NASA dares anyone to examine airline safety data
This week's awkward NASA news: The space agency released survey data from interviews with airline and other pilots that it said last year would reveal safety problems severe enough to damage the airline industry. Unfortunately for safety watchdogs, the responses, collected from nearly 26,000 airline pilots and 5,000 general aviation pilots between April 2001 and December 2004, were scrambled and redacted—to preserve the anonymity of respondents and their employers, NASA said—as well as published as documents rather than spreadsheets, which would have allowed others to sift the information for trends. NASA Administrator Michael Griffin told reporters the data was of no interest to the public—and anyway the agency didn't have the funds to continue the project. So there. (NASA, New York Times)

Plate tectonics may bump, grind to halt
If you thought the continents were slow-moving today—they drift a few centimeters a year, or at roughly the same rate that fingernails grow—just wait 350 million years. Trends in plate tectonics, the slow shuffling of the continent-size pieces that make up Earth's crust, imply that the Americas and Eurasia will collide at approximately that time, thereby zipping shut the Pacific Ocean. Writing in the journal Science, researchers point out that such closure would eliminate most of Earth's crustal subduction zones, where one continental plate slides underneath another, which they say could bring plate tectonics to a grinding halt. Indeed, it may have happened in the past: A pause in continental drift would trap the planet's heat, and they point to increasing evidence that Earth has shed less heat over its history than you might expect if there was uninterrupted jostling. (Science)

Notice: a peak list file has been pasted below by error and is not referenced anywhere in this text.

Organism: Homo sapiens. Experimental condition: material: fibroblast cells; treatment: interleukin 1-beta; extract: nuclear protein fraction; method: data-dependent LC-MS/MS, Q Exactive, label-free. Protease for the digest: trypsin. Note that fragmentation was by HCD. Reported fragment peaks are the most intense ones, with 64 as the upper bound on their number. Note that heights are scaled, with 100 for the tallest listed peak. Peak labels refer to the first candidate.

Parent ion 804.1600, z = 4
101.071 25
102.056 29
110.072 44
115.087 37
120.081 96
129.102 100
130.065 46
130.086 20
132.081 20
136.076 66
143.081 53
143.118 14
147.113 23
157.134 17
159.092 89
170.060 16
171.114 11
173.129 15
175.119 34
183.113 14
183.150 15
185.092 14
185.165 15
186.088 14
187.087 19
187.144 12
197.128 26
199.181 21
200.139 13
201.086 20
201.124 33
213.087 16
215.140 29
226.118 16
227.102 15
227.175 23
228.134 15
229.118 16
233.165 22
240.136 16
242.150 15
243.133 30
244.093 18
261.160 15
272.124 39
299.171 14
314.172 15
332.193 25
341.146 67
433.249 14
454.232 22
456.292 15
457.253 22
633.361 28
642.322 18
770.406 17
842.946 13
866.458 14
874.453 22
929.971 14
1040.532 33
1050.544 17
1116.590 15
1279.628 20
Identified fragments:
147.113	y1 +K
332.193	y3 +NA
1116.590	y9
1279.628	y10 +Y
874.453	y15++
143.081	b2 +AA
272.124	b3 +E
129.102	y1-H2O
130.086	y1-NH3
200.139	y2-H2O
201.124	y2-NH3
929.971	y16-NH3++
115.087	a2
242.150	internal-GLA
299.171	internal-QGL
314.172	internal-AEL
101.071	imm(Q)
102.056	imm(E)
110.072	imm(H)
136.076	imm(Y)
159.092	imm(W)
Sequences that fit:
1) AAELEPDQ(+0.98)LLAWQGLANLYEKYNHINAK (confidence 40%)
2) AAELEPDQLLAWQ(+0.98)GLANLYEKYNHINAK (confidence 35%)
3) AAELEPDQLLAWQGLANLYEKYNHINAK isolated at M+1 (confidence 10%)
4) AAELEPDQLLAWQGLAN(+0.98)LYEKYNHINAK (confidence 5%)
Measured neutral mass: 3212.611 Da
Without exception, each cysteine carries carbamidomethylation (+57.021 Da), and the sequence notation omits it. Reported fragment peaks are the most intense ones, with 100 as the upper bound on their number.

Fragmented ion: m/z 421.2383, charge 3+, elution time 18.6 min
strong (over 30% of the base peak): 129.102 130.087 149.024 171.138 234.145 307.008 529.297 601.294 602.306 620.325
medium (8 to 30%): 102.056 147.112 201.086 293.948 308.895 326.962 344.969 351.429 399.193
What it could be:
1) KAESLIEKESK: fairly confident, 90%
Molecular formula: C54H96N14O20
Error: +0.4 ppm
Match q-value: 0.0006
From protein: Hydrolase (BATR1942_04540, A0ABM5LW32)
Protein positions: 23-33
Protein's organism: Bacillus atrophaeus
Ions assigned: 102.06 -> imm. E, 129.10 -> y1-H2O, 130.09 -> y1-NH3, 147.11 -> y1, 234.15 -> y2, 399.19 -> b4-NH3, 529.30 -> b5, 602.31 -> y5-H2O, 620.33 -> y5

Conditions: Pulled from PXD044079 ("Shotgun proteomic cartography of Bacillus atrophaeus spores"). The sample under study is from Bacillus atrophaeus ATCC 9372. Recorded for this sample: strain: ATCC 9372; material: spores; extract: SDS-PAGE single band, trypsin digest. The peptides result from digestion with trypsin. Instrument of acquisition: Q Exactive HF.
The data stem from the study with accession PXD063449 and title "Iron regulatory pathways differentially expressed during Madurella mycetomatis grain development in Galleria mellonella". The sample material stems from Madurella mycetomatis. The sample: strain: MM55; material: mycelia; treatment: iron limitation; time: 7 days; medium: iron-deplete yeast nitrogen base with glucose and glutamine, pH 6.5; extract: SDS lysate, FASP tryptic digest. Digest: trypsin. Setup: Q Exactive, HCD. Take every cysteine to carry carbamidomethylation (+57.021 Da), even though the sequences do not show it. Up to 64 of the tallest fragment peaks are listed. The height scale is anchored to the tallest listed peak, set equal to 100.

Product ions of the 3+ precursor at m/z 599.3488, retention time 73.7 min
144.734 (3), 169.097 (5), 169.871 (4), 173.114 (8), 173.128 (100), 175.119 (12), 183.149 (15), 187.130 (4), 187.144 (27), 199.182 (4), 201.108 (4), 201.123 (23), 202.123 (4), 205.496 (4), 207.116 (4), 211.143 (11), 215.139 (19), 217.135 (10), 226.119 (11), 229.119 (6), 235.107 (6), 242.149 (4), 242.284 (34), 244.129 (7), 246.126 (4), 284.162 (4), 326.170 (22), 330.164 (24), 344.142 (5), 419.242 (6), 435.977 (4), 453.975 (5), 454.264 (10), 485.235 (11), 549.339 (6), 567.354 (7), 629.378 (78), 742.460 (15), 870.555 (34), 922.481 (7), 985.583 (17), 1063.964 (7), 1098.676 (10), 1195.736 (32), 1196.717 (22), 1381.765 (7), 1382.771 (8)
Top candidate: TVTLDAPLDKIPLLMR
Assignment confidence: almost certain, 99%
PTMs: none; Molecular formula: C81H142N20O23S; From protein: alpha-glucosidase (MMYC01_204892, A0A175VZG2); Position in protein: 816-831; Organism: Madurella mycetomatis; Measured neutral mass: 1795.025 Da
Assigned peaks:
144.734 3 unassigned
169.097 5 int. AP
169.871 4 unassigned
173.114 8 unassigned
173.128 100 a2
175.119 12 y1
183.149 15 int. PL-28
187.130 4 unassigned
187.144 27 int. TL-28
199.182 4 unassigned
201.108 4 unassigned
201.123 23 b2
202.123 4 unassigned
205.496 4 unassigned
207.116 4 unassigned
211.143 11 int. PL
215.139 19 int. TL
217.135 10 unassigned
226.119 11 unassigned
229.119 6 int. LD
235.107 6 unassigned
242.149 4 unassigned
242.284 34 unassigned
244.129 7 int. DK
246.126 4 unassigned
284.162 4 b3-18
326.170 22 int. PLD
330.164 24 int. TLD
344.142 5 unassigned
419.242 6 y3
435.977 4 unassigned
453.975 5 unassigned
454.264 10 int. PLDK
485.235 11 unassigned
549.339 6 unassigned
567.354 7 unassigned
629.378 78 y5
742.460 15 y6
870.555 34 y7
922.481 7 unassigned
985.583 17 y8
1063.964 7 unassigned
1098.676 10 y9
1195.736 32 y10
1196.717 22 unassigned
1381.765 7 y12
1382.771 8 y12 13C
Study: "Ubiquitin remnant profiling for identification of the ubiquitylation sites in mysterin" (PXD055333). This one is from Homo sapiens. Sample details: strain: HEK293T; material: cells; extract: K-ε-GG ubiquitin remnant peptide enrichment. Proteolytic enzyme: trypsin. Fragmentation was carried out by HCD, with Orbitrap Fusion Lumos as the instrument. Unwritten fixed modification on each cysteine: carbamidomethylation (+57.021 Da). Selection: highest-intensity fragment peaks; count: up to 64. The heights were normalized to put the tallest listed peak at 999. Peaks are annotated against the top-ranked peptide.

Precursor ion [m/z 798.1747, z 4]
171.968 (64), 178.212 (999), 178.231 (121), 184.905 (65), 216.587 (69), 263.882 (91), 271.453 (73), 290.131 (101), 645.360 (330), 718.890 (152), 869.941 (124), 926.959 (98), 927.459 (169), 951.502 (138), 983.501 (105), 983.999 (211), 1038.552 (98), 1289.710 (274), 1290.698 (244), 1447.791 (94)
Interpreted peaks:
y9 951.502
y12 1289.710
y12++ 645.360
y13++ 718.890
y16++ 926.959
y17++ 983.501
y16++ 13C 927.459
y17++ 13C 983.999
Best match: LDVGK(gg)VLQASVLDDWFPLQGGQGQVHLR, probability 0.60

Arctic thaw: blame the air up there
Offering much-needed fodder for climate change skeptics, a new study finds that a perfectly natural (as in not man-made) process has contributed to the nearly doubled melt rate of Arctic ice in recent decades. The usual suspect in Arctic warming or "amplification" is a feedback cycle in which CO2-driven global warming leaves less snow and ice to reflect away the sun's energy, which boosts local surface temperatures and accelerates melting. Now Stockholm University researchers, publishing in Nature, report that between the years 1979 and 2001, the Arctic air that showed the most summer heating was actually a few miles above sea level—beyond the probable reach of snow and ice feedbacks. Instead they attribute the excess high-altitude warmth to energy shed by annual ocean currents coming in from the south, which they say combined with man-made warming to push accelerated climate change in the Arctic. (Nature; Associated Press)

Hobbit gene?
Researchers speculate that a gene responsible for a rare variety of dwarfism might also explain the stature of the three-foot-tall human fossil unearthed in Indonesia in 2004, referred to as LB1 or the "Hobbit." People with microcephalic osteodysplastic primordial dwarfism type II (MOPD II) grow only about three feet (one meter) tall and have small heads (average circumference of 16 inches, or 40 centimeters) but almost normal brain structure and intelligence. A group reports in Science that each of 25 MOPD II individuals in its sample bore two inactive copies of PCNT, which is involved in separating the chromosomes during cell division. The researchers say the finding might inform the debate over whether the Hobbit represents a distinct species or a vertically challenged modern human. (Science)

I say, what's with all this vomiting?
The BBC reports that more than 100 hospital wards across the U.K. have closed their doors to new patients to prevent the spread of norovirus, also known as winter vomiting disease, the incidence of which among Britons has reached a five-year high since early December. Norovirus is not considered particularly dangerous—although it surely creates a spot of bother for the janitorial staff mucking about in the upchuck. On a personal note, "News Bytes" is happy to know that closing hospitals can prevent disease. If only it would tame those annoying antibiotic-resistant superbugs. (BBC)